Garlington, in a commentary expressly written ‘from the New Perspective’, points to a ‘growing consensus’ in favour of the ‘subjective genitive’ view. ‘This reading is attractive in many ways; and it is undoubtedly true that the NT does represent Jesus as the man of faith, especially in the Gospel temptation narratives and the Letter to the Hebrews (see the first section note to v. 16). Nevertheless, it is doubtful that this single phrase in Paul could bear that much semantic freight.’
Garlington explains: ‘With the advent of Jesus the Messiah, the only legitimate faith is that which finds its repose in him, the one who is “the end of the law” (Rom 10:4). At one time, faith assumed a nationalistic bias and was meaningless apart from the devotion of the believing Israelite to the Torah, the expression of God’s covenant will for his people. But now that the “dividing wall of hostility” (Eph 2:15) has come down in Christ, faith latches specifically onto this one who has accepted all the nations without distinction (Rom 1:1–7; 15:7; Eph 2:17; Acts 2:39). This reading that Christ both defines faith and is the object of faith is confirmed by the second clause of v. 16: “Even we have believed in Christ Jesus” (the first two clauses of the verse could be looked upon as a kind of synonymous parallelism), and v. 20b: Paul lives by “faith in the Son of God” (tou huiou tou theou is clearly objective genitive).’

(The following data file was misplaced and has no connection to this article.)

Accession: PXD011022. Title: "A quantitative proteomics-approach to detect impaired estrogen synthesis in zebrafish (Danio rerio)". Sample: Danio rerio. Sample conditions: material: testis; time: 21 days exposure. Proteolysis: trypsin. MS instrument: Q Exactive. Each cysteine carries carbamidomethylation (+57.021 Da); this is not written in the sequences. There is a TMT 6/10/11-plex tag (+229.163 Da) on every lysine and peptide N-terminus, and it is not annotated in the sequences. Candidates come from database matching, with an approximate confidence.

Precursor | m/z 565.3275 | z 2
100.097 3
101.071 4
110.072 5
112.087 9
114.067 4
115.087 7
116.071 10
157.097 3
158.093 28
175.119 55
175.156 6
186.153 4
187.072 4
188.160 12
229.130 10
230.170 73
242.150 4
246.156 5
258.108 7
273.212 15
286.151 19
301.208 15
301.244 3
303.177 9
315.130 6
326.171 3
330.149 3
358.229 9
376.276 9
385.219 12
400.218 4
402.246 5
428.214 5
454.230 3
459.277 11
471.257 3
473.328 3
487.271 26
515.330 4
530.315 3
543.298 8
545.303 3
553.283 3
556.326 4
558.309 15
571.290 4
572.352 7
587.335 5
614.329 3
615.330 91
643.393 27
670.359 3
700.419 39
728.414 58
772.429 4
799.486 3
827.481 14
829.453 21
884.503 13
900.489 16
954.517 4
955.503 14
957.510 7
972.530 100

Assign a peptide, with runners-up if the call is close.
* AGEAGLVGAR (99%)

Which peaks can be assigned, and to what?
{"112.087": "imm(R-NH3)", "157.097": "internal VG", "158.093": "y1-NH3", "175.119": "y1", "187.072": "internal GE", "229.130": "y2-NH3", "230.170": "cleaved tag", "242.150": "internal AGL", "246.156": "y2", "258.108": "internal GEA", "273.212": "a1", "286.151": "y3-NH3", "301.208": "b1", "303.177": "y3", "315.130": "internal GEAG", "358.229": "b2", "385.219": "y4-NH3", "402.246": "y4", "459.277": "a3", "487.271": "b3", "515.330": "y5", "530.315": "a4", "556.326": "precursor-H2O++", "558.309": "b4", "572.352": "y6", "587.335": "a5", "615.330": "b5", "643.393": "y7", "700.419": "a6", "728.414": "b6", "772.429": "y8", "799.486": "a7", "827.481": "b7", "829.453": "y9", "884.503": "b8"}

‘While the faithfulness of Jesus Christ is a prominent theme in Paul’s theology (cf. the kenotic hymn of Phil 2:5–11), what is being contrasted in Galatians is not divine fidelity versus human fickleness but rather God’s free initiative in grace versus human efforts toward self-salvation. Thus when Paul spoke of faith as essential for justification, he was thinking of the necessary human response to what God has objectively accomplished in the cross of Christ.’ (Timothy George)
Preferring the objective genitive (‘faith in Christ”) Schreiner adduces the following reasons:-